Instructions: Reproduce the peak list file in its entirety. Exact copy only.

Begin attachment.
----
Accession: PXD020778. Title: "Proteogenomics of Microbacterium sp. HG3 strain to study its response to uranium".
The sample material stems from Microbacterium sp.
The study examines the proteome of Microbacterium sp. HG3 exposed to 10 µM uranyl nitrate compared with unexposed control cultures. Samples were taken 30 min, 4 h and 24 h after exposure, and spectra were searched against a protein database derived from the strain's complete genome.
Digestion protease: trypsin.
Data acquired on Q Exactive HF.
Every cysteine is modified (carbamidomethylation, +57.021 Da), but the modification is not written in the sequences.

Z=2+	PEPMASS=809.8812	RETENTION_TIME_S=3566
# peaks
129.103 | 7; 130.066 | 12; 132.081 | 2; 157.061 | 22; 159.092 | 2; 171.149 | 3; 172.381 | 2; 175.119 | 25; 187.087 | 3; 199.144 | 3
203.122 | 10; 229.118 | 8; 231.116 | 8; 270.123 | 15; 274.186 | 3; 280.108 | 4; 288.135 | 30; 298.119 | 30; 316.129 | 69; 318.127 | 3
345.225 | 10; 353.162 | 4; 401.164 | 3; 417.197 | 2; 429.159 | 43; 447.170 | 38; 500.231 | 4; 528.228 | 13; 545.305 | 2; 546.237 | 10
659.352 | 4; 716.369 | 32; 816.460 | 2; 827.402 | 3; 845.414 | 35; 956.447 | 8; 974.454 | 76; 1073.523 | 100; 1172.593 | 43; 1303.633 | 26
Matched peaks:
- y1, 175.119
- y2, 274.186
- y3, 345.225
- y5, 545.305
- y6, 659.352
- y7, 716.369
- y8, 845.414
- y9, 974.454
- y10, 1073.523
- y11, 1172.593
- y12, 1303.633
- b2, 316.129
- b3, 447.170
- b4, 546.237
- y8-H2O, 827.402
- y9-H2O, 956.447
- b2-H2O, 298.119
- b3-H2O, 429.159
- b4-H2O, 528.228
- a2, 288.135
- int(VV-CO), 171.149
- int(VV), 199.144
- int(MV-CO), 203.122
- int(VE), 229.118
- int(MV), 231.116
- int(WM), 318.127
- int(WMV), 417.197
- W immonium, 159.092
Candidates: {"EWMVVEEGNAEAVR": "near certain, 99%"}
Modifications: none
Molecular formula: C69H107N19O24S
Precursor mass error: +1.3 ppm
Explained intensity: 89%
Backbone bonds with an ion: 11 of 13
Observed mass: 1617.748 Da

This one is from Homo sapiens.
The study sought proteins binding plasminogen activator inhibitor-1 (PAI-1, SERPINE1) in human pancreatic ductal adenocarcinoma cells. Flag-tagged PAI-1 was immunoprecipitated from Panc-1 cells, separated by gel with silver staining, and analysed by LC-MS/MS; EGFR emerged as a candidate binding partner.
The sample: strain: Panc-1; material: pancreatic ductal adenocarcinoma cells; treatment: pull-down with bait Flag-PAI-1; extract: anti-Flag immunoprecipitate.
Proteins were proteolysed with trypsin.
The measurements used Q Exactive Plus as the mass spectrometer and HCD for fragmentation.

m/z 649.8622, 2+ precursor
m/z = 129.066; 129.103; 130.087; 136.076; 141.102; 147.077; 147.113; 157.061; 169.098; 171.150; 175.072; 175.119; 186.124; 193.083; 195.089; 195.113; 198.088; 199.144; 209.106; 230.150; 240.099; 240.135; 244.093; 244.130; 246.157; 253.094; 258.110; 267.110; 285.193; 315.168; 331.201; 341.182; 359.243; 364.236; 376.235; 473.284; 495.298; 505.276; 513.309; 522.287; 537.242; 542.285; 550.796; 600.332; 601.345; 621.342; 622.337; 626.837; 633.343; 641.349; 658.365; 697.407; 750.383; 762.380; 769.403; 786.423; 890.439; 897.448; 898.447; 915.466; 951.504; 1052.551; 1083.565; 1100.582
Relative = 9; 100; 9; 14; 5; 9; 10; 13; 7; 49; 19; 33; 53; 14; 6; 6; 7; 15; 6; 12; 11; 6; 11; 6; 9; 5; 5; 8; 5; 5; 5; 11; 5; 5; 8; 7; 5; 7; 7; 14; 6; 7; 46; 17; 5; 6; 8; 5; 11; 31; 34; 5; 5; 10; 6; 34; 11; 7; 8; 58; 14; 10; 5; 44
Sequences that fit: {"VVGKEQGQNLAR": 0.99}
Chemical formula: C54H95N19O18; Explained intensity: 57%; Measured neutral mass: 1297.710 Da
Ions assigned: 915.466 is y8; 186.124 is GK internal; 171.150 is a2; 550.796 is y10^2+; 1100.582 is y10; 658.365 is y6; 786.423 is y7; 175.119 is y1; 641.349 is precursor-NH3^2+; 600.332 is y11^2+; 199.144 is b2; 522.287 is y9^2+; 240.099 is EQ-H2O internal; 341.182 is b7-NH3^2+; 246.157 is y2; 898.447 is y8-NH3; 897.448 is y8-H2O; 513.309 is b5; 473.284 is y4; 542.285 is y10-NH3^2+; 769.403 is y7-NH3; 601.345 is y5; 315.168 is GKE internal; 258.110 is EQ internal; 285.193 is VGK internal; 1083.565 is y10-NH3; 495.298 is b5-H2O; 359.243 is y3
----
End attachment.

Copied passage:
Accession: PXD020778. Title: "Proteogenomics of Microbacterium sp. HG3 strain to study its response to uranium".
The sample material stems from Microbacterium sp.
The study examines the proteome of Microbacterium sp. HG3 exposed to 10 µM uranyl nitrate compared with unexposed control cultures. Samples were taken 30 min, 4 h and 24 h after exposure, and spectra were searched against a protein database derived from the strain's complete genome.
Digestion protease: trypsin.
Data acquired on Q Exactive HF.
Every cysteine is modified (carbamidomethylation, +57.021 Da), but the modification is not written in the sequences.

Z=2+	PEPMASS=809.8812	RETENTION_TIME_S=3566
# peaks
129.103 | 7; 130.066 | 12; 132.081 | 2; 157.061 | 22; 159.092 | 2; 171.149 | 3; 172.381 | 2; 175.119 | 25; 187.087 | 3; 199.144 | 3
203.122 | 10; 229.118 | 8; 231.116 | 8; 270.123 | 15; 274.186 | 3; 280.108 | 4; 288.135 | 30; 298.119 | 30; 316.129 | 69; 318.127 | 3
345.225 | 10; 353.162 | 4; 401.164 | 3; 417.197 | 2; 429.159 | 43; 447.170 | 38; 500.231 | 4; 528.228 | 13; 545.305 | 2; 546.237 | 10
659.352 | 4; 716.369 | 32; 816.460 | 2; 827.402 | 3; 845.414 | 35; 956.447 | 8; 974.454 | 76; 1073.523 | 100; 1172.593 | 43; 1303.633 | 26
Matched peaks:
- y1, 175.119
- y2, 274.186
- y3, 345.225
- y5, 545.305
- y6, 659.352
- y7, 716.369
- y8, 845.414
- y9, 974.454
- y10, 1073.523
- y11, 1172.593
- y12, 1303.633
- b2, 316.129
- b3, 447.170
- b4, 546.237
- y8-H2O, 827.402
- y9-H2O, 956.447
- b2-H2O, 298.119
- b3-H2O, 429.159
- b4-H2O, 528.228
- a2, 288.135
- int(VV-CO), 171.149
- int(VV), 199.144
- int(MV-CO), 203.122
- int(VE), 229.118
- int(MV), 231.116
- int(WM), 318.127
- int(WMV), 417.197
- W immonium, 159.092
Candidates: {"EWMVVEEGNAEAVR": "near certain, 99%"}
Modifications: none
Molecular formula: C69H107N19O24S
Precursor mass error: +1.3 ppm
Explained intensity: 89%
Backbone bonds with an ion: 11 of 13
Observed mass: 1617.748 Da

This one is from Homo sapiens.
The study sought proteins binding plasminogen activator inhibitor-1 (PAI-1, SERPINE1) in human pancreatic ductal adenocarcinoma cells. Flag-tagged PAI-1 was immunoprecipitated from Panc-1 cells, separated by gel with silver staining, and analysed by LC-MS/MS; EGFR emerged as a candidate binding partner.
The sample: strain: Panc-1; material: pancreatic ductal adenocarcinoma cells; treatment: pull-down with bait Flag-PAI-1; extract: anti-Flag immunoprecipitate.
Proteins were proteolysed with trypsin.
The measurements used Q Exactive Plus as the mass spectrometer and HCD for fragmentation.

m/z 649.8622, 2+ precursor
m/z = 129.066; 129.103; 130.087; 136.076; 141.102; 147.077; 147.113; 157.061; 169.098; 171.150; 175.072; 175.119; 186.124; 193.083; 195.089; 195.113; 198.088; 199.144; 209.106; 230.150; 240.099; 240.135; 244.093; 244.130; 246.157; 253.094; 258.110; 267.110; 285.193; 315.168; 331.201; 341.182; 359.243; 364.236; 376.235; 473.284; 495.298; 505.276; 513.309; 522.287; 537.242; 542.285; 550.796; 600.332; 601.345; 621.342; 622.337; 626.837; 633.343; 641.349; 658.365; 697.407; 750.383; 762.380; 769.403; 786.423; 890.439; 897.448; 898.447; 915.466; 951.504; 1052.551; 1083.565; 1100.582
Relative = 9; 100; 9; 14; 5; 9; 10; 13; 7; 49; 19; 33; 53; 14; 6; 6; 7; 15; 6; 12; 11; 6; 11; 6; 9; 5; 5; 8; 5; 5; 5; 11; 5; 5; 8; 7; 5; 7; 7; 14; 6; 7; 46; 17; 5; 6; 8; 5; 11; 31; 34; 5; 5; 10; 6; 34; 11; 7; 8; 58; 14; 10; 5; 44
Sequences that fit: {"VVGKEQGQNLAR": 0.99}
Chemical formula: C54H95N19O18; Explained intensity: 57%; Measured neutral mass: 1297.710 Da
Ions assigned: 915.466 is y8; 186.124 is GK internal; 171.150 is a2; 550.796 is y10^2+; 1100.582 is y10; 658.365 is y6; 786.423 is y7; 175.119 is y1; 641.349 is precursor-NH3^2+; 600.332 is y11^2+; 199.144 is b2; 522.287 is y9^2+; 240.099 is EQ-H2O internal; 341.182 is b7-NH3^2+; 246.157 is y2; 898.447 is y8-NH3; 897.448 is y8-H2O; 513.309 is b5; 473.284 is y4; 542.285 is y10-NH3^2+; 769.403 is y7-NH3; 601.345 is y5; 315.168 is GKE internal; 258.110 is EQ internal; 285.193 is VGK internal; 1083.565 is y10-NH3; 495.298 is b5-H2O; 359.243 is y3